Cuitlatec, or Cuitlateco, is an extinct language of Mexico, formerly spoken by an indigenous people known as Cuitlatec.
Cuitlatec has not been convincingly classified as belonging to any language family. It is believed to be language isolate. In their controversial classification of the indigenous languages of the Americas, Greenberg and Ruhlen include Cuitlatec in an expanded Chibchan language family (Macro-Chibchan), along with a variety of other Mesoamerican and South American languages. Hernández suggests a possible relation to the Uto-Aztecan languages.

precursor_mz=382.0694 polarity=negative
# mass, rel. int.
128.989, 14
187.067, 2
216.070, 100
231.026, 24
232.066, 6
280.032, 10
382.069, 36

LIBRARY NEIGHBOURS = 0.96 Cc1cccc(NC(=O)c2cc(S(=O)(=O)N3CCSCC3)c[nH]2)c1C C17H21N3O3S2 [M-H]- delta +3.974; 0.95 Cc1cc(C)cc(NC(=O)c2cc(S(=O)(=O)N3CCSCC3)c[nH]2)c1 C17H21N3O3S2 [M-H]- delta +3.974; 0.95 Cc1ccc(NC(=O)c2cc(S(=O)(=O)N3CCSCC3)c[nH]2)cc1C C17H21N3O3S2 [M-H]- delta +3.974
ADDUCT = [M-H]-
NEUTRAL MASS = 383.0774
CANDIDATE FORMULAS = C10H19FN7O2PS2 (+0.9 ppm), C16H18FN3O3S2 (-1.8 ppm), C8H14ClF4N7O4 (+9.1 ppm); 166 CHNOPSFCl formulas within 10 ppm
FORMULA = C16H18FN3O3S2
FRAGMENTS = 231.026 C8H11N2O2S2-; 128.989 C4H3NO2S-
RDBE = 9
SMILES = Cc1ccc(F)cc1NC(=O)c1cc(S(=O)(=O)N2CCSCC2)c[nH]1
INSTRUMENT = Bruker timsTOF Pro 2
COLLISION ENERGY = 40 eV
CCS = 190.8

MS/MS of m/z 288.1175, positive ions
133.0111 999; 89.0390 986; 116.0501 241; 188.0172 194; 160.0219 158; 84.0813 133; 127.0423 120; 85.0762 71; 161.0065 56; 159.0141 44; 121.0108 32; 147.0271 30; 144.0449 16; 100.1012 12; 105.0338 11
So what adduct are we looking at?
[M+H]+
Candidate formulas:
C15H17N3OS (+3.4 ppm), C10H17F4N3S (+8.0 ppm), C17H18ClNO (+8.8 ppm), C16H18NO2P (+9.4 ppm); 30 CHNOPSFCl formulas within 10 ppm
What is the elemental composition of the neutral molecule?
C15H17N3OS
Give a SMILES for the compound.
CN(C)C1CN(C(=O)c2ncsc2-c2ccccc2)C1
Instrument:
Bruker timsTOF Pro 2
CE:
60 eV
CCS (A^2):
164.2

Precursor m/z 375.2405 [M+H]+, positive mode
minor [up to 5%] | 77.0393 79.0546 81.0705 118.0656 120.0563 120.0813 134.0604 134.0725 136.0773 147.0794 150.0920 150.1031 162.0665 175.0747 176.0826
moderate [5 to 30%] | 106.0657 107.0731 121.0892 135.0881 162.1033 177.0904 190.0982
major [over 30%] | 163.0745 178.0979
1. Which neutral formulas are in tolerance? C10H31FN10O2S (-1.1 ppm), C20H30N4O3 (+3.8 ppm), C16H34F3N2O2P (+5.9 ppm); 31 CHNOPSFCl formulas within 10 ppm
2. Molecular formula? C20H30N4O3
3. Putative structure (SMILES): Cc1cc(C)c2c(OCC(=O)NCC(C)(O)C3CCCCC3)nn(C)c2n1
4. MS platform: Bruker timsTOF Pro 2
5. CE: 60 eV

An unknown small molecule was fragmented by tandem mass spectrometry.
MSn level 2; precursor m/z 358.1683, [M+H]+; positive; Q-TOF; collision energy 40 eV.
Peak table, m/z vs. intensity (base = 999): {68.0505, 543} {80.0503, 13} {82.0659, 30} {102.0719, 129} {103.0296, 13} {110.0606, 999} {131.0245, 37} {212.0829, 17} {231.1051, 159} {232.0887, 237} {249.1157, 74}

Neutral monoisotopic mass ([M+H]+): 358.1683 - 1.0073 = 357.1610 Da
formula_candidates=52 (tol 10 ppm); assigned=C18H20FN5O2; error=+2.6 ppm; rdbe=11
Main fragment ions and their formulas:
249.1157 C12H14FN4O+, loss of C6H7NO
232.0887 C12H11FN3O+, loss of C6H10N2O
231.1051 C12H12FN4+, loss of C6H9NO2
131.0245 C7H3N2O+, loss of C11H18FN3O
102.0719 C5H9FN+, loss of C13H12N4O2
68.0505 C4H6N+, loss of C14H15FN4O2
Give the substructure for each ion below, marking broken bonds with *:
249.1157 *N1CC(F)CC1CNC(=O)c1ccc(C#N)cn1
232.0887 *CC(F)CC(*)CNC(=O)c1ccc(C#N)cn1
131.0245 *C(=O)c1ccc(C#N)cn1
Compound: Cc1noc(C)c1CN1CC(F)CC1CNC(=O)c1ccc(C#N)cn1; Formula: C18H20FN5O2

Cuitlatec was spoken in the state of Guerrero. By the 1930s, Cuitlatec was spoken only in San Miguel Totolapan. The last speaker of the language, Juana Can, is believed to have died in the 1960s.
Sentences generally follow SVO word order. Adjectives precede the nouns they modify.
- Susana Drucker, Roberto Escalante, & Roberto J. Weitlaner. 1969. The Cuitlatec. In Evon Z. Vogt, ed., Handbook of Middle American Indians, Ethnology: Vol 7, Chapter 30. University of Texas Press, Austin: 565-575
- McQuown, Norman A. 1945. Fonémica del Cuitlateco. El México Antiguo 5: 239-254.
- Weitlaner, Roberto J. 1939. Notes on the Cuitlatec language. El México Antiguo 4: 363-373.